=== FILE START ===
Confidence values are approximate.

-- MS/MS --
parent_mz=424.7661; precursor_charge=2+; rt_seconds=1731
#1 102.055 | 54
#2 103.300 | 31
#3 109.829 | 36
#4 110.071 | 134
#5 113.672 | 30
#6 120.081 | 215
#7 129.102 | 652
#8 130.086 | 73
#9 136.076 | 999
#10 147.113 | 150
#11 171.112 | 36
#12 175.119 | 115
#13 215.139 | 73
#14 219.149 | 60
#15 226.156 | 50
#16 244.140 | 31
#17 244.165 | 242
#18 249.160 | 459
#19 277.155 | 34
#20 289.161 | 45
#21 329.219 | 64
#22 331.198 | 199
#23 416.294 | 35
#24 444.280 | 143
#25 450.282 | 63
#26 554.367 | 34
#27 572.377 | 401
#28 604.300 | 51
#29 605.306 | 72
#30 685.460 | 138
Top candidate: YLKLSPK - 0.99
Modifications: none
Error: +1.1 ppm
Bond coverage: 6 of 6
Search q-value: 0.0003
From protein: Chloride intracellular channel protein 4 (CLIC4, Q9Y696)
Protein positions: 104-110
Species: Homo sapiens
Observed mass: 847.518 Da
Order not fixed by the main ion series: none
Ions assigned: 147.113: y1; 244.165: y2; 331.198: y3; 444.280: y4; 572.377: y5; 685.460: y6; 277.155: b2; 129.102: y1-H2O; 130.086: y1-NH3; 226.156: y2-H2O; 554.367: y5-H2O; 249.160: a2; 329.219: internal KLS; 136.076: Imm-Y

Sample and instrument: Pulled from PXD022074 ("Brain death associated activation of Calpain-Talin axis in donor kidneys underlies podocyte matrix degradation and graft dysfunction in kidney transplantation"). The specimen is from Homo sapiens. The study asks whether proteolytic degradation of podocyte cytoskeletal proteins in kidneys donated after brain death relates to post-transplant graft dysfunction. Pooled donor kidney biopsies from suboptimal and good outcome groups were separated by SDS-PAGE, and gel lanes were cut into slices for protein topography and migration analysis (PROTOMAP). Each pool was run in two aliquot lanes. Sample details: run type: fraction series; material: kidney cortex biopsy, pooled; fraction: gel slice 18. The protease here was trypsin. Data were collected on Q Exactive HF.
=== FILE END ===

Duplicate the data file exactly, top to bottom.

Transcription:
Confidence values are approximate.

-- MS/MS --
parent_mz=424.7661; precursor_charge=2+; rt_seconds=1731
#1 102.055 | 54
#2 103.300 | 31
#3 109.829 | 36
#4 110.071 | 134
#5 113.672 | 30
#6 120.081 | 215
#7 129.102 | 652
#8 130.086 | 73
#9 136.076 | 999
#10 147.113 | 150
#11 171.112 | 36
#12 175.119 | 115
#13 215.139 | 73
#14 219.149 | 60
#15 226.156 | 50
#16 244.140 | 31
#17 244.165 | 242
#18 249.160 | 459
#19 277.155 | 34
#20 289.161 | 45
#21 329.219 | 64
#22 331.198 | 199
#23 416.294 | 35
#24 444.280 | 143
#25 450.282 | 63
#26 554.367 | 34
#27 572.377 | 401
#28 604.300 | 51
#29 605.306 | 72
#30 685.460 | 138
Top candidate: YLKLSPK - 0.99
Modifications: none
Error: +1.1 ppm
Bond coverage: 6 of 6
Search q-value: 0.0003
From protein: Chloride intracellular channel protein 4 (CLIC4, Q9Y696)
Protein positions: 104-110
Species: Homo sapiens
Observed mass: 847.518 Da
Order not fixed by the main ion series: none
Ions assigned: 147.113: y1; 244.165: y2; 331.198: y3; 444.280: y4; 572.377: y5; 685.460: y6; 277.155: b2; 129.102: y1-H2O; 130.086: y1-NH3; 226.156: y2-H2O; 554.367: y5-H2O; 249.160: a2; 329.219: internal KLS; 136.076: Imm-Y

Sample and instrument: Pulled from PXD022074 ("Brain death associated activation of Calpain-Talin axis in donor kidneys underlies podocyte matrix degradation and graft dysfunction in kidney transplantation"). The specimen is from Homo sapiens. The study asks whether proteolytic degradation of podocyte cytoskeletal proteins in kidneys donated after brain death relates to post-transplant graft dysfunction. Pooled donor kidney biopsies from suboptimal and good outcome groups were separated by SDS-PAGE, and gel lanes were cut into slices for protein topography and migration analysis (PROTOMAP). Each pool was run in two aliquot lanes. Sample details: run type: fraction series; material: kidney cortex biopsy, pooled; fraction: gel slice 18. The protease here was trypsin. Data were collected on Q Exactive HF.